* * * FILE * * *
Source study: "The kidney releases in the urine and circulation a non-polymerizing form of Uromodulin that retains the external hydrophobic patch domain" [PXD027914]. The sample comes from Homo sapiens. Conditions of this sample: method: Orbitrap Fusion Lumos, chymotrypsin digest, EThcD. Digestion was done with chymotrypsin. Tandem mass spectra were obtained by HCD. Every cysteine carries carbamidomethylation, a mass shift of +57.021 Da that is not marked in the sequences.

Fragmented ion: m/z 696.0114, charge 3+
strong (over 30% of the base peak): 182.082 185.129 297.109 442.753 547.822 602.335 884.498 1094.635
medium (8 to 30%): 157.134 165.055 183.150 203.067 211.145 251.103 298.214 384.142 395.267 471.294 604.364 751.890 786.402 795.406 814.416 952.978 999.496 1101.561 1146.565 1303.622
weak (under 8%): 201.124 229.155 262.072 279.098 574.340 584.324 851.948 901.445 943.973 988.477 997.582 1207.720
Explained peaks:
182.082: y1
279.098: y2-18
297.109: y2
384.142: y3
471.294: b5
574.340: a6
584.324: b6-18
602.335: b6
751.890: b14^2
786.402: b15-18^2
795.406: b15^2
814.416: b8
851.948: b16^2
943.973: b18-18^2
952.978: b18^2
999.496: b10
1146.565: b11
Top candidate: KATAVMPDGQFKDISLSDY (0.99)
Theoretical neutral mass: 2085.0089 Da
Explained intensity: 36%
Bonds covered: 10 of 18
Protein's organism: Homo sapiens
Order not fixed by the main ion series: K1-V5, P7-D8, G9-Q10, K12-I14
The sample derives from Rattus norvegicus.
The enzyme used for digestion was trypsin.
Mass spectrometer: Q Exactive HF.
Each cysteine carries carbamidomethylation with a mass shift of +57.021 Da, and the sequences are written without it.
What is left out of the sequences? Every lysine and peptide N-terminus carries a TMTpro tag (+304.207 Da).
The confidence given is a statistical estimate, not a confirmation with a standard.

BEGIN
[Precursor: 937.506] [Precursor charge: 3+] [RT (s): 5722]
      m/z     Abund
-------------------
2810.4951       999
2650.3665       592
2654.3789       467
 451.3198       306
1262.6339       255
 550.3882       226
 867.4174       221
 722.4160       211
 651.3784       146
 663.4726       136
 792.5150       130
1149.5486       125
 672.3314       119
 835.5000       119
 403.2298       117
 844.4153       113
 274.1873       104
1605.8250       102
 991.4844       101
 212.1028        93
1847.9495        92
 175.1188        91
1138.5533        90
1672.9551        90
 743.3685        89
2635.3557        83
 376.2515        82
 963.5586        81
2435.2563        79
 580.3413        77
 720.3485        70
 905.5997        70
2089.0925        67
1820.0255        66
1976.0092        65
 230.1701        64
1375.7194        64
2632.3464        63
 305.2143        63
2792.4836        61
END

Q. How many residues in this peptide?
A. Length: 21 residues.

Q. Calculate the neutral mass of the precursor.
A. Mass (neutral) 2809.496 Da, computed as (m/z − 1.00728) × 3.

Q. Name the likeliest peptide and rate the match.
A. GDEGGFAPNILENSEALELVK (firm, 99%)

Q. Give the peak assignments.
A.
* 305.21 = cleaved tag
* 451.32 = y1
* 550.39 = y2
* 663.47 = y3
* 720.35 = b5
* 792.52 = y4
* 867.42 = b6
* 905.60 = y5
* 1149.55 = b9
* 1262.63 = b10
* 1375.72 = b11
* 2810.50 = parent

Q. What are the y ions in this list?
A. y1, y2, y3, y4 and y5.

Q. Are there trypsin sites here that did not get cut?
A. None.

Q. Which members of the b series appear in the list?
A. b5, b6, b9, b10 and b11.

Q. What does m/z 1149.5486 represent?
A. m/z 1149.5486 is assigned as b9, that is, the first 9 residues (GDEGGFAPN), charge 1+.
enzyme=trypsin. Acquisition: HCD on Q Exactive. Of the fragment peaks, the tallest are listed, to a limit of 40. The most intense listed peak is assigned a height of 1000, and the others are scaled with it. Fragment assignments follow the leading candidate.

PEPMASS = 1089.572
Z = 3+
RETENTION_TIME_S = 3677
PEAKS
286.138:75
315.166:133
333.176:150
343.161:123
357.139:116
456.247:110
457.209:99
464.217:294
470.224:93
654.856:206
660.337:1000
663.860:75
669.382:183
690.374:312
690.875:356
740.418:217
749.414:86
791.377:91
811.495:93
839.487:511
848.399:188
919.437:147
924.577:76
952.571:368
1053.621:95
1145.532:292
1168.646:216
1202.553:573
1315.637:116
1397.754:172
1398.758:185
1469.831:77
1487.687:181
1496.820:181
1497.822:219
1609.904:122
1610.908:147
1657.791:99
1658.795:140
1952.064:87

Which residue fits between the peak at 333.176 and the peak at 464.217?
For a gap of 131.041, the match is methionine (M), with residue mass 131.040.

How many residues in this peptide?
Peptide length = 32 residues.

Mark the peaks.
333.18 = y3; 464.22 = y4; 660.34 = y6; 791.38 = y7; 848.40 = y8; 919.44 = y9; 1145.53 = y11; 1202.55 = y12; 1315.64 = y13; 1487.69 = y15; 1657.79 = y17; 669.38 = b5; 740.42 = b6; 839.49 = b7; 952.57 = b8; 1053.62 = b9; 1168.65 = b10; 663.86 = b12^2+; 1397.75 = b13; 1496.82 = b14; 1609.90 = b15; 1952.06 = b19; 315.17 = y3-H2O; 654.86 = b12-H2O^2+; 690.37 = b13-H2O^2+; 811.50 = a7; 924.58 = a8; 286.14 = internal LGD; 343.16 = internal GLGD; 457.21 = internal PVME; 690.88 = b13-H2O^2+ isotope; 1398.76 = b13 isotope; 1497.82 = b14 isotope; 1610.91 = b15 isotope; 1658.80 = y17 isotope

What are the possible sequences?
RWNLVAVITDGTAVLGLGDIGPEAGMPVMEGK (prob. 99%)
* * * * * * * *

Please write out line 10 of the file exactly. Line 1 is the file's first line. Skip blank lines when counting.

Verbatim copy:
384.142: y3